“Mom, dad, I really like Jessica and I was wondering if you thought she was someone that I might one day marry?”




“We were thinking about dating but we didn’t want to do it unless it might one day lead to marriage. And we wanted our parents approval and advice”




(I’m sure my parents said something but it was the verbal equivalent to…crickets…which could probably be translated as “my son is effing nuts. What is he talking about and why is my nerdy little boy talking about getting married? Maybe the kid should get his drivers license first!”)

Jess did the same thing with her parents and received about the same type of response. I don’t remember chronologically how things happened next, but it was on January 1 of Y2K that we started officially dating.

Our first kiss was at Scarpelli Hall. What is Scarpelli Hall? Well it’s only one of Clark Community Colleges buildings with one of the nicest waiting rooms on campus! Plush blue chairs, little to no privacy, pop machine, foot traffic. What more could a boy ask for? And remember this: I’ve never kissed a girl before in my life (mom, sisters, aunts–you don’t count). I think the scene went a little something like this:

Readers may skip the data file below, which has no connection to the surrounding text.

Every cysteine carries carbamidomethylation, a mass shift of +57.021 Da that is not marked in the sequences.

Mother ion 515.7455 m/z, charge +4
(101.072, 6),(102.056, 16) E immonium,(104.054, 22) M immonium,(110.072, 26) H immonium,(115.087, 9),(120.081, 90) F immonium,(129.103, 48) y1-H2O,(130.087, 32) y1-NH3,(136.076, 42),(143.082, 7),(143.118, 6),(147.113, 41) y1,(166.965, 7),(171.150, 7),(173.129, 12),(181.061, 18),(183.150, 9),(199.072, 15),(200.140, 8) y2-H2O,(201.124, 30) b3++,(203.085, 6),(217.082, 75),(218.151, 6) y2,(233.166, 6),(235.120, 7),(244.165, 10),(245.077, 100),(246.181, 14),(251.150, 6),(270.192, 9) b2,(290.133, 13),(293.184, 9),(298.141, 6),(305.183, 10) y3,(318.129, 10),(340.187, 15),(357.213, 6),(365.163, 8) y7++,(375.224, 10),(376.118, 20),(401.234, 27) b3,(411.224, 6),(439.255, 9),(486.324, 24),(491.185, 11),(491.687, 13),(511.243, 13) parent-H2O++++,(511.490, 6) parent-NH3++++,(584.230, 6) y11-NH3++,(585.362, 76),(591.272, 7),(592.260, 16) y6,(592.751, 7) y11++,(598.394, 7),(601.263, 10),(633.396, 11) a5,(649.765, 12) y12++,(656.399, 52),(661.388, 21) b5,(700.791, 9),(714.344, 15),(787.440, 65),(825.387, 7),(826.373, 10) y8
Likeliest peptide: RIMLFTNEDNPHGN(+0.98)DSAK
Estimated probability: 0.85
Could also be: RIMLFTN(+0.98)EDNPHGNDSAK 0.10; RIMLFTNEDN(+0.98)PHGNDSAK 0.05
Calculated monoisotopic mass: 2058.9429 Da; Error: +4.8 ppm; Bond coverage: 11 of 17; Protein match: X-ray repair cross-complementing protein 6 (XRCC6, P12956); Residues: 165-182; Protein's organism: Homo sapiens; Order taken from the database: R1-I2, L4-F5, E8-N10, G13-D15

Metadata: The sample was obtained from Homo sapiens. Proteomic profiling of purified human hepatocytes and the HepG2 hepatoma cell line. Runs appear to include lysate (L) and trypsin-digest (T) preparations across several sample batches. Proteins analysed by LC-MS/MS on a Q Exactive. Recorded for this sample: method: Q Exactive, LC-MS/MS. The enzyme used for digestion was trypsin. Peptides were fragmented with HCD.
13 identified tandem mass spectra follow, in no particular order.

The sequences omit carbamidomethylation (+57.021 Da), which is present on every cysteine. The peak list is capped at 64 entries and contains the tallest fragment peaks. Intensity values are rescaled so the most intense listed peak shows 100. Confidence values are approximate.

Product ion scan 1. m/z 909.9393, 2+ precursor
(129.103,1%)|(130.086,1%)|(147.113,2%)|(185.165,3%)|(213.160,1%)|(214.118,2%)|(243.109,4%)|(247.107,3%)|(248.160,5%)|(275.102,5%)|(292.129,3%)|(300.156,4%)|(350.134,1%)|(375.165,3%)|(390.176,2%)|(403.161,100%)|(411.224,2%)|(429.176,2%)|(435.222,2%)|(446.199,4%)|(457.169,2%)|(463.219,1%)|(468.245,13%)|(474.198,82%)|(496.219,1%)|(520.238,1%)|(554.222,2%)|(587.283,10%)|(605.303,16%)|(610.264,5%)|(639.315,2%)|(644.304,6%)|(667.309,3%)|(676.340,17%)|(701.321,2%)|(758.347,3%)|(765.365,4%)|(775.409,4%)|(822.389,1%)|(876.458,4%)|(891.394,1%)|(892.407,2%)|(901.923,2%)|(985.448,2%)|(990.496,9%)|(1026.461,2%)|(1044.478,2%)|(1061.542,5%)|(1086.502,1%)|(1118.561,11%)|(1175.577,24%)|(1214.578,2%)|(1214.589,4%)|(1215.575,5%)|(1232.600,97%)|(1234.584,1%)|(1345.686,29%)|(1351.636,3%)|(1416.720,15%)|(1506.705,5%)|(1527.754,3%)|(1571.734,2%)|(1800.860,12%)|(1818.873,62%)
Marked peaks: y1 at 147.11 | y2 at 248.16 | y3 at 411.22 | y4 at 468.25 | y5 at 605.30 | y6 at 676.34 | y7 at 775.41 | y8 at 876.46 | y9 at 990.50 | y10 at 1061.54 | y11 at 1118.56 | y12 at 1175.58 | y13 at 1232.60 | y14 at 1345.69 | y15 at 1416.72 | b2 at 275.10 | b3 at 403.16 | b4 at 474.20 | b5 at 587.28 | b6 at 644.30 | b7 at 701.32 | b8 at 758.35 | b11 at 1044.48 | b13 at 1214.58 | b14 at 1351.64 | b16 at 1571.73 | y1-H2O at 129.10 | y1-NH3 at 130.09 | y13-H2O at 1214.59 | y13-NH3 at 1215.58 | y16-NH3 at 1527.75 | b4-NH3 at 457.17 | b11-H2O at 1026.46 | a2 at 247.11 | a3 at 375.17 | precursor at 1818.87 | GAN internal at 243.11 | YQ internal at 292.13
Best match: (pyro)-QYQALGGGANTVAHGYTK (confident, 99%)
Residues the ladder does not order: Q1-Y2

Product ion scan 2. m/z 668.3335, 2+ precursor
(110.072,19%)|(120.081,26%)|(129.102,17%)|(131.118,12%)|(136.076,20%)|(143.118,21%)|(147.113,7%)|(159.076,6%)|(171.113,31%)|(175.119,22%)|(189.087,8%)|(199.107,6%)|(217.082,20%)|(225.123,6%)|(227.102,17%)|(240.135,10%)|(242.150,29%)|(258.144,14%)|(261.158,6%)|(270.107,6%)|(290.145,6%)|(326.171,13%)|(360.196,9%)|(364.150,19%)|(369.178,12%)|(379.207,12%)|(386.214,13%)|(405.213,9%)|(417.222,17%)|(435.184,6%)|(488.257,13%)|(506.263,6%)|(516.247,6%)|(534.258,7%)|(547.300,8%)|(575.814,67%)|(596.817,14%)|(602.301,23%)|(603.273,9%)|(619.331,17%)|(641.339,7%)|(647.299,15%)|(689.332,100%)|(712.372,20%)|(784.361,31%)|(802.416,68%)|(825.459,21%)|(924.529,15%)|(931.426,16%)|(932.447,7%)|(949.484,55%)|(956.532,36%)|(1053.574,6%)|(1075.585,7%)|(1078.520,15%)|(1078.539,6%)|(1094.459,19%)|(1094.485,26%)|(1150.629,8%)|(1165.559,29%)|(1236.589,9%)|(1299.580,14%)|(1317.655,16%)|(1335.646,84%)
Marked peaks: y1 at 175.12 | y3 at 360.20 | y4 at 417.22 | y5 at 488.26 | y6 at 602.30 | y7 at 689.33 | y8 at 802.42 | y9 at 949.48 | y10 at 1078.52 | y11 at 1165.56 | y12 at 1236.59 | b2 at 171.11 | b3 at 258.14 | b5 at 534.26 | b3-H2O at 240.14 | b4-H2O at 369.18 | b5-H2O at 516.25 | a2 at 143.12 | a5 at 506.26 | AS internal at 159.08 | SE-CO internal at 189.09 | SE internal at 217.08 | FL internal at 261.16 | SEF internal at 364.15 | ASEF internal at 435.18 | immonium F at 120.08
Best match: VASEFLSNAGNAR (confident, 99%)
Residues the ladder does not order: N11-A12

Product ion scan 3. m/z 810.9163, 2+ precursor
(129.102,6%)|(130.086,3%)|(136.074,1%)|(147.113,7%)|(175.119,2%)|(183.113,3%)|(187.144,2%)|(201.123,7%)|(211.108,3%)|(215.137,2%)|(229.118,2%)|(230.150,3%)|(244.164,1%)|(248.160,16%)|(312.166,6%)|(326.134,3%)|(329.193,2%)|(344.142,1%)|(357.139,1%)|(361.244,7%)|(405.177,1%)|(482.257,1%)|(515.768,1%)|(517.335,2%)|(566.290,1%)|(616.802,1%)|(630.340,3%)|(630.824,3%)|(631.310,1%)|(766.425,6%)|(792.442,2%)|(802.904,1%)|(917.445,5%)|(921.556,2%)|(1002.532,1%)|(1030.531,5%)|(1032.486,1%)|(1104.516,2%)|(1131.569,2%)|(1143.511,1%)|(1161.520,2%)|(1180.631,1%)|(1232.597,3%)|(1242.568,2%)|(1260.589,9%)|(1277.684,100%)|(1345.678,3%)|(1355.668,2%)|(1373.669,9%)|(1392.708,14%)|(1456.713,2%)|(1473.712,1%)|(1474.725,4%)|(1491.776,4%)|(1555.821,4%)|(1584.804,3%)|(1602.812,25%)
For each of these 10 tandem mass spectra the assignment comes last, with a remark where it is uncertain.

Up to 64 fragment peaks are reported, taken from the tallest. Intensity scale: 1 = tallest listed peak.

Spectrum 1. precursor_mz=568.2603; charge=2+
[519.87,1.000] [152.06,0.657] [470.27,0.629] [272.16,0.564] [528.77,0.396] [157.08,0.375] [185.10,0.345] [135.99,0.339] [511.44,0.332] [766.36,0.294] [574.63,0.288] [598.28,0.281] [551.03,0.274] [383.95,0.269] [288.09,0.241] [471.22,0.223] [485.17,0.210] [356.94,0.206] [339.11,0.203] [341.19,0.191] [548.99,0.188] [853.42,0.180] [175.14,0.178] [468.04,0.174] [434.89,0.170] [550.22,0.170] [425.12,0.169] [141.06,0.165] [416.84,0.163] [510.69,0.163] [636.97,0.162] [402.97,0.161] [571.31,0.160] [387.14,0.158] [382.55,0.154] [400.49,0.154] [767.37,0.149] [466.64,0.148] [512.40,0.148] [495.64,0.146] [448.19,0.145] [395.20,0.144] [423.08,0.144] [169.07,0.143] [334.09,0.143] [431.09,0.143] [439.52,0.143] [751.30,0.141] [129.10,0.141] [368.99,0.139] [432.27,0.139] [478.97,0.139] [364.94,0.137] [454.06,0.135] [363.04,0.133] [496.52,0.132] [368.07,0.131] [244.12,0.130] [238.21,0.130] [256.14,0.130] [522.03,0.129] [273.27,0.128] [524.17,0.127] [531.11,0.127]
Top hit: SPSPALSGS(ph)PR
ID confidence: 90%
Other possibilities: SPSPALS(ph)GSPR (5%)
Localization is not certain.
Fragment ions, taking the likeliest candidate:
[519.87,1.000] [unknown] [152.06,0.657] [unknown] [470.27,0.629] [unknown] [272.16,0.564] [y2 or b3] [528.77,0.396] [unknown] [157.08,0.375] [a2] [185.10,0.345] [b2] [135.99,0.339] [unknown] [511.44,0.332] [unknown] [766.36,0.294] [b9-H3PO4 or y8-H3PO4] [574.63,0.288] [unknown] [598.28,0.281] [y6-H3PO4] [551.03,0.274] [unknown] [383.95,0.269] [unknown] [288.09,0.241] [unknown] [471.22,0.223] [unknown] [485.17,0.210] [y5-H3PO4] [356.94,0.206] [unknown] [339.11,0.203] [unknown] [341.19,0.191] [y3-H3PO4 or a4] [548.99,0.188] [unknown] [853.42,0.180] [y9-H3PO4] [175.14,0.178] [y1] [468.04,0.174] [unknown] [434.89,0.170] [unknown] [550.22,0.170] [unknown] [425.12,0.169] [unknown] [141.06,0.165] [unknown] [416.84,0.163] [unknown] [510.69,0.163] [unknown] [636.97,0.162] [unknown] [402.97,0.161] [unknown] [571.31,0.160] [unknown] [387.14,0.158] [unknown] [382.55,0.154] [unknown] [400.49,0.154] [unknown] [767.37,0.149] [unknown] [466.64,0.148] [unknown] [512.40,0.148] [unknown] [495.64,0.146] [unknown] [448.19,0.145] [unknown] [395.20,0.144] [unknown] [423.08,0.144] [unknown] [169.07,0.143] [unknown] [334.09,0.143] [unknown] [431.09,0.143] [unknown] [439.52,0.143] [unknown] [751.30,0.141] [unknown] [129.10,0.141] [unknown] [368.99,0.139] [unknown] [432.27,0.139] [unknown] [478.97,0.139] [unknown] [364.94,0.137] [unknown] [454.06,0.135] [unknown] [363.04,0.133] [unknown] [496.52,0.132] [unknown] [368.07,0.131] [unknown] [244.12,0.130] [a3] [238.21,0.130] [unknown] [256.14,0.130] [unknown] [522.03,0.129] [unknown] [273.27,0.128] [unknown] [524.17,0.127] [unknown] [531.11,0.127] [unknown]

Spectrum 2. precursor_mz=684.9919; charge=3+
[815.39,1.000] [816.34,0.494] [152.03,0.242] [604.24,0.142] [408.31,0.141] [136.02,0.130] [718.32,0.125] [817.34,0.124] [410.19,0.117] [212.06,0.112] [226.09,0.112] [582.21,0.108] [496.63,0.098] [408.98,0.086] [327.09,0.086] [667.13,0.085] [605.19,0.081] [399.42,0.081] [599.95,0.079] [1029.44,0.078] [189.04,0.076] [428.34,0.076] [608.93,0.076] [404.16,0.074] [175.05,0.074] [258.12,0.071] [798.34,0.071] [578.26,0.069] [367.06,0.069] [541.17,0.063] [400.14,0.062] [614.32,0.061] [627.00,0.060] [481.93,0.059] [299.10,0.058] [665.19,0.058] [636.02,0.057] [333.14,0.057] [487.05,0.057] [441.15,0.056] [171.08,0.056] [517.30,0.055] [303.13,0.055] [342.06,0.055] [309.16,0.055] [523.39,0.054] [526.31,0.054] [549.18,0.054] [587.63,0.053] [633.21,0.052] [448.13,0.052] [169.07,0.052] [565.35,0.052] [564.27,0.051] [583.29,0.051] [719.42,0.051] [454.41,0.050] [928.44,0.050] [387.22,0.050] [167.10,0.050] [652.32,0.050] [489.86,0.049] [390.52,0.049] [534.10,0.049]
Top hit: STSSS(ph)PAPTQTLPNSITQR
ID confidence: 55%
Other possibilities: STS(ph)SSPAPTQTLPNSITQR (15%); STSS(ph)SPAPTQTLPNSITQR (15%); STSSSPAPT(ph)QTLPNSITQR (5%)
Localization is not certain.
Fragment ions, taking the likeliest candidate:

Me: Hey Jess I’d really like to kiss you. I’ve never kissed a girl before and I think that I deserve to finally do so. I’m kind of a dweeb and I don’t really know how to…


Jess: quietly sings ‘hush little baby don’t say a word…”


Me: (I begin my pucker about ten inches away from any known face in the region and slowly move in)


Jess: (She quickly cuts the distance between my long pucker and her mouth by kissing me in a more appropriate fashion)


Me: (in shock and surprise I receive a real kiss.)


Some kid from some unknown science class lights off sparklers and dances around us as another student lights off some mortars in the background to celebrate my first kiss and, more importantly, OUR first kiss.*